[Masthead] Mostly Cloudy ~ 73°F  
High: 82°F ~ Low: 71°F
Tuesday, May 24, 2016

Slater students share art with community

Wednesday, October 3, 2012

Artwork displayed in Slater City Hall is one of multiple works in a rotating exhibit throughout town. Made possible by a Lowe's Toolbox for Education grant, Slater School District is able to connect student contributions with the community throughout the year.
(Sarah Reed/Democrat-News)
A big blue cat smiles at visitors who walk through the doors at Slater City Hall. It dons bright green and purple spots and looks as though it was enjoying a stroll, and then stopped to say 'hi.'

The cat is the subject of a painting created by "Leilah," a first grader at Slater Public Schools. Through a Lowe's Toolbox for Education grant, Leilah's cat drawing and artwork created by multiple other students is on display throughout town.

"I'm happy about (the exhibits)," said art teacher Linda Collins. "I'm excited to do it."

The $2,300 grant, written by Elementary School Principal Sarah Marriott, was awarded during the 2011-2012 school year and implemented this fall. Now, a rotating exhibit displays student work at City Hall, Allegri Chiropractic Clinic, State Bank of Slater, Big Bend Retreat and in front of the main school office. Collins will replace the work every few weeks.

"It's a creative process and it's a very cognitive thinking process -- creating art," she continued. "Using your imagination, coming up with these ideas is really hard work. It works your mind. It enriches your life too."

Collins teaches kindergarten through 12th grade art, seeing the ebb and flow of students' development since 2001. Twelve years of teaching in Slater means she's had the opportunity to see several classes of students grow up. Each year, she balances that range of projects.

"The youngest I have displayed is a first grader ... and the oldest is a high school Art I student," she said. "I just randomly pick and I try to include all grades."

Not only is the project meant to benefit the students or excite them about the visual arts, it's a way to help tie the community into the district.

"I applied for the grant as a way to showcase the artistic talent of the Slater School District students," Marriott said. "I thought it would be a positive opportunity to share our students' talent with the community."

Since Marriott has been with the district, she and Collins have talked about putting art in the community in some way, Collins said. This one-time grant allowed them to implement the project by purchasing art supplies and materials they couldn't have otherwise afforded, and Industrial Arts instructor Gary Schaefer donated his time and skills to build frames and easels.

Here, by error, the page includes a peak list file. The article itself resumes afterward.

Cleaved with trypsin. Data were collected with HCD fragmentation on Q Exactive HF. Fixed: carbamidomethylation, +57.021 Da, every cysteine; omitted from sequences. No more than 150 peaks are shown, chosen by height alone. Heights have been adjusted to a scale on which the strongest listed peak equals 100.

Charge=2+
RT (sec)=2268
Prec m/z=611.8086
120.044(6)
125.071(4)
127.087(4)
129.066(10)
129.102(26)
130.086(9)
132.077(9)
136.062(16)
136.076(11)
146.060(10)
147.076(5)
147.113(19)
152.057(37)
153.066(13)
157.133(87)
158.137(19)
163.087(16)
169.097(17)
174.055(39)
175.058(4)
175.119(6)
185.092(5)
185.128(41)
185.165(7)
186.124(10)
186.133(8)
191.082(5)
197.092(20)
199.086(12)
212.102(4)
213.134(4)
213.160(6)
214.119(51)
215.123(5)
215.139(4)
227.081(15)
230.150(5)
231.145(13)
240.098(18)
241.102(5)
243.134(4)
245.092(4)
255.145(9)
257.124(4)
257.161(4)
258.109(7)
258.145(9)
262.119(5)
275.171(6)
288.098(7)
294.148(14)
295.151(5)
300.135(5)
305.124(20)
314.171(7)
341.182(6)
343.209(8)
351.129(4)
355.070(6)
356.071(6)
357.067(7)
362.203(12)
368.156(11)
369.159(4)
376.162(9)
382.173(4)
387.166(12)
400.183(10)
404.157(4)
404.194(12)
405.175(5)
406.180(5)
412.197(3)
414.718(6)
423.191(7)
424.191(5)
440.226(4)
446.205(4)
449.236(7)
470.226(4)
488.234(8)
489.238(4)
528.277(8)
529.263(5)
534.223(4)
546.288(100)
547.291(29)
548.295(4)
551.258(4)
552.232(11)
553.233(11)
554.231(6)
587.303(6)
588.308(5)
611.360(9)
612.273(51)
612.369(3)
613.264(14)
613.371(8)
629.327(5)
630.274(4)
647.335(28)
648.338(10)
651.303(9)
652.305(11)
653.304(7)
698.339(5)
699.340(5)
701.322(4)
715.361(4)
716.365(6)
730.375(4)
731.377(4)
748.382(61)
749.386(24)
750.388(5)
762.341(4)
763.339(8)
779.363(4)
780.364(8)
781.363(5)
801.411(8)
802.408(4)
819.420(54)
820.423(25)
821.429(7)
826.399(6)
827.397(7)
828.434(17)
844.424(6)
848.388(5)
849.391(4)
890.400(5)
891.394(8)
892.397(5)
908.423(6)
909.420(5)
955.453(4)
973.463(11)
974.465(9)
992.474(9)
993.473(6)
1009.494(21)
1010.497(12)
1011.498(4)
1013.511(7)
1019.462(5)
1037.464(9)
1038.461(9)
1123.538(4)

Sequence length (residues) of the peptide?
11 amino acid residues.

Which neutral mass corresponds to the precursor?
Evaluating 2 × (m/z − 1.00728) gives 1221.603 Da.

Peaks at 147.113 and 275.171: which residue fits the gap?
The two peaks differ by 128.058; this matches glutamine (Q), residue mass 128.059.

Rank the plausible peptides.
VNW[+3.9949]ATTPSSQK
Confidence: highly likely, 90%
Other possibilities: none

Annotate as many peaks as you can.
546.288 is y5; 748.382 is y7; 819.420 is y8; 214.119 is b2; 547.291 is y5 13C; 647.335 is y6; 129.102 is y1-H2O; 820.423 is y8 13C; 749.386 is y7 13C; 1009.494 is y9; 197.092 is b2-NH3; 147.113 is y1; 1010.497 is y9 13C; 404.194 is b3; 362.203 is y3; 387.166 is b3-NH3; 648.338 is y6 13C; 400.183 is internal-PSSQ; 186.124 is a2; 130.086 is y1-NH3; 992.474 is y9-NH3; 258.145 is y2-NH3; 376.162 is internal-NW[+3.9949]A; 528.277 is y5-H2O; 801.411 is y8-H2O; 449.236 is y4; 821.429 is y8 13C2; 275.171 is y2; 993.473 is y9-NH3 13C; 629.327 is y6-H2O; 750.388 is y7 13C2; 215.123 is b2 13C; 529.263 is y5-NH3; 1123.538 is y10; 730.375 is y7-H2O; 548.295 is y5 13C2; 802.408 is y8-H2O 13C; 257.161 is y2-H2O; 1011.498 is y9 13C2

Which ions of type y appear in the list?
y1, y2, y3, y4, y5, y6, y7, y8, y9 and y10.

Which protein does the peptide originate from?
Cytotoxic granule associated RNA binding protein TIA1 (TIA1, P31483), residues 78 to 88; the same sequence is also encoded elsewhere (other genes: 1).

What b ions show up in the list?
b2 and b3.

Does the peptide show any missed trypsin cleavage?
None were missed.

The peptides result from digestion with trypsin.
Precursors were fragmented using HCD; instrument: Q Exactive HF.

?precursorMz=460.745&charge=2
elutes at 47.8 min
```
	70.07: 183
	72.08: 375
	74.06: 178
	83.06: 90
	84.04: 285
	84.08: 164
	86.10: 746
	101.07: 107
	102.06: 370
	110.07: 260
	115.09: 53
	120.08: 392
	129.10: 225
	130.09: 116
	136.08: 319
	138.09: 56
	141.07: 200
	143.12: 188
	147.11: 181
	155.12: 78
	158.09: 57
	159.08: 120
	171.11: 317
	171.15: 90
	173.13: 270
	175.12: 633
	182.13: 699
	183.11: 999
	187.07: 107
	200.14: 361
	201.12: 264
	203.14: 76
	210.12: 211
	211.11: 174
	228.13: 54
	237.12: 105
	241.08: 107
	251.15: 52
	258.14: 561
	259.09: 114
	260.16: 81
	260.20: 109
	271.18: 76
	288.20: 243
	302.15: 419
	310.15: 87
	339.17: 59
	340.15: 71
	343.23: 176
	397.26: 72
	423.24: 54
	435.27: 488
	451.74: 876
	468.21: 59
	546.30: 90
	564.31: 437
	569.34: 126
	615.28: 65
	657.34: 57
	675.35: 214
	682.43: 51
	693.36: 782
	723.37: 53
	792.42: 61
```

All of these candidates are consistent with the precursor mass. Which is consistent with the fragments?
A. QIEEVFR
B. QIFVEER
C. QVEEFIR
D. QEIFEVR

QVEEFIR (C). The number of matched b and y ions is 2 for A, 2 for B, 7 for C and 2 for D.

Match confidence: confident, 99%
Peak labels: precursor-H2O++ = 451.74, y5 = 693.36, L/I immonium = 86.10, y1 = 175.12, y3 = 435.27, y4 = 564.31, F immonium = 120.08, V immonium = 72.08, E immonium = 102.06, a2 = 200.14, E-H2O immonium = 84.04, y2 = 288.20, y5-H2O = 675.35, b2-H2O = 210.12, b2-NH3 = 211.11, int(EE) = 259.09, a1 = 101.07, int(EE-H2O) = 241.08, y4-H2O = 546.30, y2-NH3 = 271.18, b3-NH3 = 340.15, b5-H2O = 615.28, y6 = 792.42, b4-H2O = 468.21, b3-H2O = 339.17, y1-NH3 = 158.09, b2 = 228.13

"This has been a very beneficial grant," Marriott continued. "It gives the students an opportunity to see their artwork framed and on display -- it makes a big difference. I hope the rotating art displays highlight the positive contributions our students make to our community and school."

And it seems those contributions are standing out as well as the highlight and shadow that form Leilah's cat. According to one Board of Education member, people are taking notice.

"I think it's wonderful to display the students' work at any time and any place," said Board of Education member Jodi Fuemmeler. "I think it's wonderful to show the community what they're doing."

Fuemmeler is employed at State Bank of Slater and has heard patrons asking about the displayed work in the lobby.

"A lot of people stop and look at them," she said.

And that's a priority -- using art as a tool to drum up conversation, the core of what it's always meant to do. Slater schools seem to have made this a priority in recent years, having also hosting its first Fine Arts Night this past April and expanding some of the band programs. For visual arts, students tend to have their own focus.

"Everybody has their own interest," Collins stated. "Some students excel in art and, of course, they love it. ... My hope is that they all enjoy it and get some experience with it."

Much like the cat drawing framed at City Hall, artwork within the walls of the school is colorful and intricate. Eighth grade students are working in oil pastels and watercolor, high schoolers are yarn painting and seventh grade students created clay leaves with a relief and will glaze them once they've set.

"The thing (students) like the most, the ultimate thing, is working with clay," Collins added.

Any of these projects are eligible for the rotating exhibits, which Collins will soon trade out. In the meantime, students will continue dipping their brushes in paint, getting their hands pasty and understanding the rewards of creating art.

Contact Sarah Reed at

Respond to this story

Posting a comment requires free registration: